In addition to focused adult education lessons, staff work together to develop and present integrated parent and child lessons to maximize learning.  For example, a session on family nutrition would include an age-appropriate child learning activity, an adult learner lesson on nutrition and vegetables that includes reading, word recognition, and following a recipe, followed by parent and child together time of preparing and eating a nutritious vegetable snack, reading of a children’s book related to vegetables, and a related take home reading recognition activity to play as a family.  FLT newsletters are also published as a way to promote literacy through information that supplements program activities.

A “small business” project is used to help students develop job-related skills including math, writing, teamwork, and business communication skills through managing a children’s book order program.  The students also work on developing resumes, doing mock interviews and reviewing and preparing for entry level employer exams.

Family literacy outreach and education is provided during the summer through a Creative Arts Puppetry Troupe, composed of AmeriCorps members, volunteers, and staff who provide puppet shows and related literacy activities to children and families at libraries, community centers, and parks.  Other special summer literacy events are also sponsored by FLT.


FLT tracks outcomes based on Family Literacy Performance Standards established by the Pennsylvania Department of Education.  Service data indicates that FLT serves those most in need: over half of the adults are at or below 7th grade reading and math levels and the majority are low-income.  Many FLT families have multiple challenges such as severe learning disabilities and/or minimal family management and work skills.  More than half of the families served have family functioning issues and are involved in Children and Youth services.  The majority are ABE adult learners; over half need to improve basic math and reading and critical thinking skills for entry-level employment.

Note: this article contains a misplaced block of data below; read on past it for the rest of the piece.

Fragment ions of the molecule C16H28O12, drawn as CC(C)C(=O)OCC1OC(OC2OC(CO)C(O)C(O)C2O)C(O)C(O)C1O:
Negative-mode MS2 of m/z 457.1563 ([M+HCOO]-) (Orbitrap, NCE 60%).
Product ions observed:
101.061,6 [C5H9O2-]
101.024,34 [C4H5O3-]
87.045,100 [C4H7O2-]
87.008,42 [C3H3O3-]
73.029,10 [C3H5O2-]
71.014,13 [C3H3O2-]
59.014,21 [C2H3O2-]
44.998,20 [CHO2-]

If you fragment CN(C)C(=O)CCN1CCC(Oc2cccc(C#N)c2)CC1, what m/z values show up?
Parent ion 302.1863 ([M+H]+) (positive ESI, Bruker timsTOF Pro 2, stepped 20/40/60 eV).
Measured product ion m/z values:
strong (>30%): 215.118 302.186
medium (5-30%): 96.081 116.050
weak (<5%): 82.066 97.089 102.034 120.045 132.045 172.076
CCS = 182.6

Results of pre and post tests indicate that families consistently show improvement in education, parenting and parent-child educational interaction. FLT partnerships with key organizations continue to grow in depth and effectiveness of service collaborations.  Results for FY ’08-’09 indicate that 100% of the 28 adults set adult and family educational goals and made measurable steps toward achieving those goals, including:

  • Adult educational goals included beginning ABE (4 students), low intermediate ABE (6 students).  High intermediate ABE (10 students), Low Adult Secondary (1 student) and high adult secondary ed (8 students). Goals achieved include GED (4 of 7 students), employment-related education (2 of 2 students), and employment (4 of 5 students), with those who did not achieve the goal continuing to work on it.
  • 100% of parents have demonstrated, through pre- and post-tests, improved parenting skill knowledge and 80% have demonstrated use of improved family management/parenting skills.
  • 77% of parents demonstrated increased involvement in their child’s literacy activities and 50% of parents demonstrated increased participation in working with the child’s school/teacher.
  • Child educational level was maintained or improved; at the end of the school year: 100% were promoted to the next grade, and 100% improved reading level with 63% reading on or above grade level.

Sharon Leon, Family Literacy Director
570.374.8938 ext. 143